Shortly after the death of Cain, the New York Times printed an obituary by John Leonard which repeated four of the sentences from the Cain quotation. The phrase “what they’ve done to your book?” was slightly modified to yield “what they’ve done to your books?”[ref] 1977 October 29, New York Times, “James M. Cain, 85, the Author Of ‘Postman Always Rings Twice’: Novelist Who Scoffed at Label of ‘Tough Guy’ Is Dead” by John Leonard, Quote Page 21, New York. (ProQuest)[/ref]

In 1981 the Washington Post printed an article by Roy Hoopes containing a version of the quotation ascribed to Cain. The phrase “It’s right there on the shelf” was slightly altered to yield “It’s right up there on the shelf”:[ref] 1981 November 8, Washington Post, The Postman’s Journey: How James M. Cain Wrote “The Postman Always Rings Twice” And How Hollywood Murdered It – Twice by Roy Hoopes, Start Page M1, Quote Page M5, Column 6, Washington, D.C. (ProQuest)[/ref]

Whenever some young reporter asked him how he felt about what MGM, Lana Turner and John Garfield had done to his book, he would reply: “They haven’t done anything to my book. It’s right up there on the shelf.”

In 1982 Roy Hoopes published a biography titled “Cain”, and the book included the same version of the quotation that Hoopes used in the 1981 Washington Post article. No citation was listed:[ref] Cain by Roy Hoopes, Quote Page xi and 379, Holt, Rinehart and Winston, New York. (Verified with scans)[/ref]

In 1990 “American Literary Anecdotes” printed the following instance of the tale featuring Cain:[ref] 1990, American Literary Anecdotes by Robert Hendrickson, Quote Page 38, Facts on File, New York. (Verified on paper)[/ref]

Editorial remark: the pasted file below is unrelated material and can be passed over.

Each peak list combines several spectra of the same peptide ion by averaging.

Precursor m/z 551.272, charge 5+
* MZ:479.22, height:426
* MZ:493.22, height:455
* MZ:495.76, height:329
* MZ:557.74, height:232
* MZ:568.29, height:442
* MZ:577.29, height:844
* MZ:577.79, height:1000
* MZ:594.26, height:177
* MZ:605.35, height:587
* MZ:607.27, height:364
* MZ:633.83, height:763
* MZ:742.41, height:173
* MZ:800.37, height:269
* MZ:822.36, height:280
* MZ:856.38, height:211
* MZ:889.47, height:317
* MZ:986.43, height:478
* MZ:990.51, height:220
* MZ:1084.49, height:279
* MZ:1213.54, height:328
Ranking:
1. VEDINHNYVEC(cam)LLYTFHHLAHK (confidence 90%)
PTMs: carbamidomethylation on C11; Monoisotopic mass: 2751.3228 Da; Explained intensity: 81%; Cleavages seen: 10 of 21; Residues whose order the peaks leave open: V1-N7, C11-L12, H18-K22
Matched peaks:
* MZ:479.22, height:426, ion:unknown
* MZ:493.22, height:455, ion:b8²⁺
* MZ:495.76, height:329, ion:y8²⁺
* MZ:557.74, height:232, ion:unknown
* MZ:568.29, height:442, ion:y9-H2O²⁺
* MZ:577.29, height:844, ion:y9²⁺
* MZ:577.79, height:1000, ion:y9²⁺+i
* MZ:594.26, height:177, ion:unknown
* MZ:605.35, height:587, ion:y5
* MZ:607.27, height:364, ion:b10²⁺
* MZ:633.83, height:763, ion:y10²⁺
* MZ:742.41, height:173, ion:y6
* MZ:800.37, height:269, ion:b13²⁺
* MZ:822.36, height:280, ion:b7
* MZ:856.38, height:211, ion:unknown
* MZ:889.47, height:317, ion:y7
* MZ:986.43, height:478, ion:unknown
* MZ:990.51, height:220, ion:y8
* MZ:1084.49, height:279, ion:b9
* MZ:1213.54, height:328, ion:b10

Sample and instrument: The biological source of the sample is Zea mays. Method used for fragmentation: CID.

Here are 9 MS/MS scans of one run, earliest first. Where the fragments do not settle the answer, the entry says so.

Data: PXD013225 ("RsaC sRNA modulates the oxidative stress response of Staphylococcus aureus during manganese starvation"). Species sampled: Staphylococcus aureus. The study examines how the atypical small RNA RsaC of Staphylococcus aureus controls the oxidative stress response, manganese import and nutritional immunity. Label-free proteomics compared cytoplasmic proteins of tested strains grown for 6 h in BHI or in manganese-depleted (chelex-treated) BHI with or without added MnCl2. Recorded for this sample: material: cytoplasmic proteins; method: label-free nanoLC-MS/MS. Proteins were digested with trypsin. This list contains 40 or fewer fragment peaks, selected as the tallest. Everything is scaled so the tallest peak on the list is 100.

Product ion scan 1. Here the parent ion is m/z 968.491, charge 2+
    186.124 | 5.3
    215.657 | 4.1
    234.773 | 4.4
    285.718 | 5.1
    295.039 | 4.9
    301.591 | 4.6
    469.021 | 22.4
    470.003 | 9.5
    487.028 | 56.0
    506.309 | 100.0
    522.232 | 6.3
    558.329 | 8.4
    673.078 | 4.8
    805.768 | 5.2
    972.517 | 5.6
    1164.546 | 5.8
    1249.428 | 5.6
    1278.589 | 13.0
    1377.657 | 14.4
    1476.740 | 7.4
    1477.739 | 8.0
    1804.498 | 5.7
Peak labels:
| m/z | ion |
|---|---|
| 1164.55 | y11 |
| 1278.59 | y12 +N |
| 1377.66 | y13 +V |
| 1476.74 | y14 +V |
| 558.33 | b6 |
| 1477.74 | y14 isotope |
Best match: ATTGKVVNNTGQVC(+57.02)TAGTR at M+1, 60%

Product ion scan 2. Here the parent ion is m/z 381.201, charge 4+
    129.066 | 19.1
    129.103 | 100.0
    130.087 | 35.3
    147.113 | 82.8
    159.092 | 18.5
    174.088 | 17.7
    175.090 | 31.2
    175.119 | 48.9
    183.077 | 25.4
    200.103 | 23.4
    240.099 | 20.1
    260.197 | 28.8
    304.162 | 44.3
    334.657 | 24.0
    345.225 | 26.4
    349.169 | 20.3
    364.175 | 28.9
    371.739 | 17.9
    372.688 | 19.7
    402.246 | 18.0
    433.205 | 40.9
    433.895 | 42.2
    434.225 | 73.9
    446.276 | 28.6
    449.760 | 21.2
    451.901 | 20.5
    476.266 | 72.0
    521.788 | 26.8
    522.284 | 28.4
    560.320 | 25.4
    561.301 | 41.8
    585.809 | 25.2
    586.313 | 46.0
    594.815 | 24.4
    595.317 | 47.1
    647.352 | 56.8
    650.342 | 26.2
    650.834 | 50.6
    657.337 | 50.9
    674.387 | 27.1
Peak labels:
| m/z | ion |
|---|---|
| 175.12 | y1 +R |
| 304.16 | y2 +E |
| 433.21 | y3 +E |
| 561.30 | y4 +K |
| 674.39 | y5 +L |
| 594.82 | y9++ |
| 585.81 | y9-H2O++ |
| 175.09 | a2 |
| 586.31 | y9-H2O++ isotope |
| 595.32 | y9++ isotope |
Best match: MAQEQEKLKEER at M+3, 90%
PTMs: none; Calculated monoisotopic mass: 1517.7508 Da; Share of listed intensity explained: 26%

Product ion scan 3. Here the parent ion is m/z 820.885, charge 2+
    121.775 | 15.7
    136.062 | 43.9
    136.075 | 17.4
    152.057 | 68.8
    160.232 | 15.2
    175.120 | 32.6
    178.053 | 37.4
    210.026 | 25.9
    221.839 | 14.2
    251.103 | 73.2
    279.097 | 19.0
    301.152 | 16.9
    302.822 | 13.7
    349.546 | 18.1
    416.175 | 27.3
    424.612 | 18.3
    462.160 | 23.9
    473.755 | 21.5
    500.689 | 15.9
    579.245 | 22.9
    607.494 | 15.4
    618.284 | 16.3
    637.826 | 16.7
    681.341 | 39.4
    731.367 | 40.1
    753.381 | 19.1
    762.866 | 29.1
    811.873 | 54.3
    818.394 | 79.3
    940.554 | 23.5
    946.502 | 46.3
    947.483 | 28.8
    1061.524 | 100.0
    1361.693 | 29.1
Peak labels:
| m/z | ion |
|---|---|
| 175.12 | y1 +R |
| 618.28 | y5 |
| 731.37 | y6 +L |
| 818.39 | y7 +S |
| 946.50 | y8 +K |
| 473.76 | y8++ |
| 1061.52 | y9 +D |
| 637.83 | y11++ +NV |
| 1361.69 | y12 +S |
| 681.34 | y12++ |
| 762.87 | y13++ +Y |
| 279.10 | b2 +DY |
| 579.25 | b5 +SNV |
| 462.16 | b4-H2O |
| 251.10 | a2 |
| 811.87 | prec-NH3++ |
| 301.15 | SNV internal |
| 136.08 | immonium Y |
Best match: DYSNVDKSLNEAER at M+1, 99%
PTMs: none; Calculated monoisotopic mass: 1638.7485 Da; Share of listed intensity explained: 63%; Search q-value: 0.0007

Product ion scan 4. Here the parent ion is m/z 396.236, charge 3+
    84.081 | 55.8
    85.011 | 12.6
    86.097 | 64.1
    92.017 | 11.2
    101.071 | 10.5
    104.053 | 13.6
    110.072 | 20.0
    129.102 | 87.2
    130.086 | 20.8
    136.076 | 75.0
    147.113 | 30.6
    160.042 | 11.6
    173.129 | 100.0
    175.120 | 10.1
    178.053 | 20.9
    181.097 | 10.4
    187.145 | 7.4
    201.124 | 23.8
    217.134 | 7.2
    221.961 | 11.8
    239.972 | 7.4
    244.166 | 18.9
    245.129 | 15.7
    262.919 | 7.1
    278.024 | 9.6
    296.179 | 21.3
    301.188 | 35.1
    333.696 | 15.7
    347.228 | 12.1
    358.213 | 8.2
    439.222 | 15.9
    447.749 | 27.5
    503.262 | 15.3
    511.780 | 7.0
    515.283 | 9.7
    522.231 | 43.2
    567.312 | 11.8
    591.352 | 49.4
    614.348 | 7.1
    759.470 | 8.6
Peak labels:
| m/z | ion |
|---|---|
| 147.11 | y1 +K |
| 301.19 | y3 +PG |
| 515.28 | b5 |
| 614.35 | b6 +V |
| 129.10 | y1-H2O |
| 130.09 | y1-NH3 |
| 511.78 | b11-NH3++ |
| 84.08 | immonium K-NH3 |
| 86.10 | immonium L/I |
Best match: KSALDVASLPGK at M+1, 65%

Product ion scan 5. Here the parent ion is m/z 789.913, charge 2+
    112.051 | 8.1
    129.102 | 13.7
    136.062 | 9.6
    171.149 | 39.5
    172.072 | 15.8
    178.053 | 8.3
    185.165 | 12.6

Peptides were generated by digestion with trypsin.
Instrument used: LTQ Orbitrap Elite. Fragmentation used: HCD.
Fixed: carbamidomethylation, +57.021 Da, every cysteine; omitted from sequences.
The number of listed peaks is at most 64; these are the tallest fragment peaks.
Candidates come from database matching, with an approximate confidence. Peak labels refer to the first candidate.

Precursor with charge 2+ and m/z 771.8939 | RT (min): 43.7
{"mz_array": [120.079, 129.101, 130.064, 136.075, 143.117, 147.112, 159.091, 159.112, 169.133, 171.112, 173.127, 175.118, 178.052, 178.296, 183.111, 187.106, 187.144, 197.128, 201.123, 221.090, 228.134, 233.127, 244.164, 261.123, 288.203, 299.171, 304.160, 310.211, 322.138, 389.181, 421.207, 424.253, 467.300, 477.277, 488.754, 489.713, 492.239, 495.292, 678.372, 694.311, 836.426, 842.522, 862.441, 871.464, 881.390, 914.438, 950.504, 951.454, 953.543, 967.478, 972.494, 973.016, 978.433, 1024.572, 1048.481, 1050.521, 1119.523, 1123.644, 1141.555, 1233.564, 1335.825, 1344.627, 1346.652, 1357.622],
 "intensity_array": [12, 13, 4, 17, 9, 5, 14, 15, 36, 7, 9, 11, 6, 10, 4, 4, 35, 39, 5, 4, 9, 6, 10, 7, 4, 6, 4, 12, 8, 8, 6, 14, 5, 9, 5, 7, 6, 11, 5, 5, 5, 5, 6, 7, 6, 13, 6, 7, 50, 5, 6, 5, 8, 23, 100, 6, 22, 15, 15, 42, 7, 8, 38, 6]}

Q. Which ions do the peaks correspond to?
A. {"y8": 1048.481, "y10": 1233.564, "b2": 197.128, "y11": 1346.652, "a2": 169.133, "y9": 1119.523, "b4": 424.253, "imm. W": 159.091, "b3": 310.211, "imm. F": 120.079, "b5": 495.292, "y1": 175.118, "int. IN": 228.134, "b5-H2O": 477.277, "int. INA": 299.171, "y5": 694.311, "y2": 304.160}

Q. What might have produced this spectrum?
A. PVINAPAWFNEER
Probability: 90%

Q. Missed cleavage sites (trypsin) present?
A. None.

When an interviewer from a literary magazine commiserated with the novelist, noting that Hollywood had ruined Double Indemnity, The Postman Always Rings Twice and all his other books, Cain sat up and studied a shelf in his library. “No, they are all still right there,” he said.

In September 1991 the controversialist author William S. Burroughs wrote an introduction to the book “Everything Is Permitted: The Making of Naked Lunch”. This volume described the process of constructing a film based on the benchmark novel by Burroughs “Naked Lunch”.

The introduction linked the anecdote under investigation to Raymond Chandler instead of James M. Cain. Chandler and Cain are often grouped together as crime writers whose books were foundational to the film noir genre in cinema. Chandler also worked on the screenplay of Cain’s “Double Indemnity”. QI believes that the ascription to Chandler was caused by confusion and was mistaken:[ref] 1992, Everything Is Permitted: The Making of Naked Lunch, Edited by Ira Silverberg, Introduction by William S. Burroughs (Dated September 1991), Start Page 13, Quote Page 15, Grove Weidenfeld: A division of Grove Press, New York. (Verified on paper)[/ref]

I hope that my readers will judge the film as something quite apart from my novel, and that I may perhaps find some new readers thereby.

Raymond Chandler was once asked, “How do you feel about what Hollywood has done to your novels?” He reportedly answered, “My novels? Why, Hollywood hasn’t done anything to them. They’re still right there, on the shelf.”

In 1992 the noted director David Cronenberg participated in a question and answer session after the screening of his film “Naked Lunch”. Following the lead of William S. Burroughs, Cronenberg also connected the anecdote to Raymond Chandler instead of James M. Cain:[ref] Website:, Transcript of: Discussion with David Cronenberg, Description from website: A Pinewood Dialogue following a screening of Naked Lunch, moderated by Chief Curator David Schwartz, Date given on website: January 11 and 12, 1992. (Accessed on August 6, 2013) link [/ref]